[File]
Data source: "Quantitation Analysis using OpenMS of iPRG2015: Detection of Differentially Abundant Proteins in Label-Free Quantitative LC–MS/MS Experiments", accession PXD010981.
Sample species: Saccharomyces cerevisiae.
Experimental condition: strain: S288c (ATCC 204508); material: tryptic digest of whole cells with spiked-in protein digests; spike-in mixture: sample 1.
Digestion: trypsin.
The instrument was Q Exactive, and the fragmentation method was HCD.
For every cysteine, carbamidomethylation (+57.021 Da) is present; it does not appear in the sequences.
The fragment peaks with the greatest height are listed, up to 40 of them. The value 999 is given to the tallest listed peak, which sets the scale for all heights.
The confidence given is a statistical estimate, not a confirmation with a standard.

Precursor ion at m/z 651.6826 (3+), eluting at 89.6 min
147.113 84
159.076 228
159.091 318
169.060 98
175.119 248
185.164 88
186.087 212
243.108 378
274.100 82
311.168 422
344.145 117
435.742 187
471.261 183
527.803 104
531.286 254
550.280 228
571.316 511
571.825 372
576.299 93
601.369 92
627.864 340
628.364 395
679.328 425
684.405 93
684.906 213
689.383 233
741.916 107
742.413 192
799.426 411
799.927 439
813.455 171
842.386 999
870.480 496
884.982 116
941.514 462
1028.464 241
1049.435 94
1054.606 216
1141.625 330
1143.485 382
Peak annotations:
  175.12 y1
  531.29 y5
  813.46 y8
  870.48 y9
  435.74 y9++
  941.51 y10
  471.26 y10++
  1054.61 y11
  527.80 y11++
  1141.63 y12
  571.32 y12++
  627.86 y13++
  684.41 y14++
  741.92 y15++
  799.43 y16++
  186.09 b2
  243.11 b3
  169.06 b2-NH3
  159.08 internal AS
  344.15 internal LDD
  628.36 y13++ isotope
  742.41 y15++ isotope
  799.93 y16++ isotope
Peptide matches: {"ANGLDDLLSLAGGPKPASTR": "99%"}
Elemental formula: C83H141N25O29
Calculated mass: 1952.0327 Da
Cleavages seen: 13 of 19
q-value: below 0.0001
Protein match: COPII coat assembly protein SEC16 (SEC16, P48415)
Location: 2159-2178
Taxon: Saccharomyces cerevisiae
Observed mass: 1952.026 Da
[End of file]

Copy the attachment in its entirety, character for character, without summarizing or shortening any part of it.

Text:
Data source: "Quantitation Analysis using OpenMS of iPRG2015: Detection of Differentially Abundant Proteins in Label-Free Quantitative LC–MS/MS Experiments", accession PXD010981.
Sample species: Saccharomyces cerevisiae.
Experimental condition: strain: S288c (ATCC 204508); material: tryptic digest of whole cells with spiked-in protein digests; spike-in mixture: sample 1.
Digestion: trypsin.
The instrument was Q Exactive, and the fragmentation method was HCD.
For every cysteine, carbamidomethylation (+57.021 Da) is present; it does not appear in the sequences.
The fragment peaks with the greatest height are listed, up to 40 of them. The value 999 is given to the tallest listed peak, which sets the scale for all heights.
The confidence given is a statistical estimate, not a confirmation with a standard.

Precursor ion at m/z 651.6826 (3+), eluting at 89.6 min
147.113 84
159.076 228
159.091 318
169.060 98
175.119 248
185.164 88
186.087 212
243.108 378
274.100 82
311.168 422
344.145 117
435.742 187
471.261 183
527.803 104
531.286 254
550.280 228
571.316 511
571.825 372
576.299 93
601.369 92
627.864 340
628.364 395
679.328 425
684.405 93
684.906 213
689.383 233
741.916 107
742.413 192
799.426 411
799.927 439
813.455 171
842.386 999
870.480 496
884.982 116
941.514 462
1028.464 241
1049.435 94
1054.606 216
1141.625 330
1143.485 382
Peak annotations:
  175.12 y1
  531.29 y5
  813.46 y8
  870.48 y9
  435.74 y9++
  941.51 y10
  471.26 y10++
  1054.61 y11
  527.80 y11++
  1141.63 y12
  571.32 y12++
  627.86 y13++
  684.41 y14++
  741.92 y15++
  799.43 y16++
  186.09 b2
  243.11 b3
  169.06 b2-NH3
  159.08 internal AS
  344.15 internal LDD
  628.36 y13++ isotope
  742.41 y15++ isotope
  799.93 y16++ isotope
Peptide matches: {"ANGLDDLLSLAGGPKPASTR": "99%"}
Elemental formula: C83H141N25O29
Calculated mass: 1952.0327 Da
Cleavages seen: 13 of 19
q-value: below 0.0001
Protein match: COPII coat assembly protein SEC16 (SEC16, P48415)
Location: 2159-2178
Taxon: Saccharomyces cerevisiae
Observed mass: 1952.026 Da